So… what are you giving up for Lent?

giving_up_4_Lent Isn’t that always the question? As if that is the reason for the season. Growing up, everything I remember about Lent circled around the acts of self-denial – what food, entertainment, or habit one would give up, and how hard it was to deny oneself of that thing. It was not always made clear that the denial was meant to help one think about God and Christ’s sacrifice. Continue reading

Busy Lives

Busy-LivesMay the grace and peace of the Risen Lord be with you. He is risen, Alleluia! Alleluia! I trust these words find you well, blessed, and part of the Easter people celebrating our awesome and loving God. As an Easter people we will not just celebrate one day – we are about to begin a whole season of Easter from now until Pentecost Sunday on May 24th. In that same period, your life begins to accelerate with a Parish Picnic (April 12th), Confirmation (April 26th), First Holy Communion (May 2nd), Mother’s Day, final exams, graduations, summer vacation and camp planning, getting ready for college, and a whole list of things around the home and office. Continue reading

Remembering Rightly

christ+in+the+wildernessSeveral summers ago we did a special summer Bible study on biblical covenants. We traced and discussed all the covenants between God and his people – beginning with Adam, continuing with Noah, Abraham, Moses, David, and reaching its fulfillment in Jesus Christ. Covenants: the memory and the promise that we will hold God alone and above all things, He will be our God, and we will be his people. Covenants are the means by which God builds his people. Continue reading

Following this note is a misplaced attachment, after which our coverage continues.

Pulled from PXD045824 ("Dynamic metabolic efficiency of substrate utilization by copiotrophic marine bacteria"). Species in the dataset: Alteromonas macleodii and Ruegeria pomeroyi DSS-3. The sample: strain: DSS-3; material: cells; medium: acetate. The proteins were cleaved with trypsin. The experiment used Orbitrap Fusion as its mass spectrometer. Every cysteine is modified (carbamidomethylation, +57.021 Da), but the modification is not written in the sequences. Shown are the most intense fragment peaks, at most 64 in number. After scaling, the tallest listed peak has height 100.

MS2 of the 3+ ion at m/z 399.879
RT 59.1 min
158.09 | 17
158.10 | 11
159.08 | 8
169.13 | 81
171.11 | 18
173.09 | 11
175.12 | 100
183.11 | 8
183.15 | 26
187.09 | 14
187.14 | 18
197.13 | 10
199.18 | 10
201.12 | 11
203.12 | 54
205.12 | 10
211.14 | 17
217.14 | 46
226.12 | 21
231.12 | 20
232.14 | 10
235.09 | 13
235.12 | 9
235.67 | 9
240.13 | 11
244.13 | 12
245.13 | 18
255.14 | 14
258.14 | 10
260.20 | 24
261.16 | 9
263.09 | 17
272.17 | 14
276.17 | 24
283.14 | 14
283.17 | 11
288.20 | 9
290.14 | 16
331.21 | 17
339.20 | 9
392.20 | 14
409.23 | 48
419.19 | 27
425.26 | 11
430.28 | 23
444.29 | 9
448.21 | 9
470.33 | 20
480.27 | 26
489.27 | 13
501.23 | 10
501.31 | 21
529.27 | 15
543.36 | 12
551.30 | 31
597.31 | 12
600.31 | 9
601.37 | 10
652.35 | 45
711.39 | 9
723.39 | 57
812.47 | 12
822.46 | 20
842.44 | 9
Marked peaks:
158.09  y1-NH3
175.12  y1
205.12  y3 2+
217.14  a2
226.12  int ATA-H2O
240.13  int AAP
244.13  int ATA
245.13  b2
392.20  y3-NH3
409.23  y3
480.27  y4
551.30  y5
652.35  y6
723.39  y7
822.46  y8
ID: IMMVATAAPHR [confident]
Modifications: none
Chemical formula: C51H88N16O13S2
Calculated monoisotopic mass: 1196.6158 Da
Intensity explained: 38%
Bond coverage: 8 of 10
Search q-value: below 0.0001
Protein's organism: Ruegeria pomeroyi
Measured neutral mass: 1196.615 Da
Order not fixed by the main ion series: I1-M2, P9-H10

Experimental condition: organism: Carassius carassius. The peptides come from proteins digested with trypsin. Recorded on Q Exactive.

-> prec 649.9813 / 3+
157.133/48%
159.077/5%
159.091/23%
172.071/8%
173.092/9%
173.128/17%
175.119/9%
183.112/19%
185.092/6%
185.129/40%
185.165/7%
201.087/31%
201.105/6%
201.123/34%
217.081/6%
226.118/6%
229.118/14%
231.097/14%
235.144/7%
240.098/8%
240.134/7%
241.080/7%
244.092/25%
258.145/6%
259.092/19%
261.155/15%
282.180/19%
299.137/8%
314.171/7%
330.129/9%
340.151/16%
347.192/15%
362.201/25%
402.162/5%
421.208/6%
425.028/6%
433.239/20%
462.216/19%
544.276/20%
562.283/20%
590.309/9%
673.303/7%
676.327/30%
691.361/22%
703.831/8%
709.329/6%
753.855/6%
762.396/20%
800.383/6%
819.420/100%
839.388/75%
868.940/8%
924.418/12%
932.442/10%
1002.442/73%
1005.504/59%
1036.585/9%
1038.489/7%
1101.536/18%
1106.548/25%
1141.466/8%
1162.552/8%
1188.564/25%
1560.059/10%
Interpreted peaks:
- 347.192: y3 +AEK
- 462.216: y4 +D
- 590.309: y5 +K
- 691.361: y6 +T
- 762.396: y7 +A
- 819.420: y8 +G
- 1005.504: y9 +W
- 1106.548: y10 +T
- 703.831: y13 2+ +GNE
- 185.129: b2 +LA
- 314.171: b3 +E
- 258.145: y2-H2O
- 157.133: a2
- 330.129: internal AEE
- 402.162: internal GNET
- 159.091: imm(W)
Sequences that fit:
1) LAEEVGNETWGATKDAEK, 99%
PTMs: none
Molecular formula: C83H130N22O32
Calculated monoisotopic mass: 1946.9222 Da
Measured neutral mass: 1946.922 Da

Being Intentional

SwimmingSomeone asked me why I get up most mornings for 5:30 swim practice – wouldn’t I like an extra hour or so of sleep, or maybe be able to stay up a little later the evening before? Extra sleep – sure. Stay up a little later – maybe. But the basic reason I get up so early is because I am intentional about having some semblance of a balanced life and that includes physical exercise. Once I am back at the parish, the course of the day may go as planned…or not, but I am free to respond without wondering if I can squeeze in a workout later in the day. It is liberating, even if a little bleary-eyed. Continue reading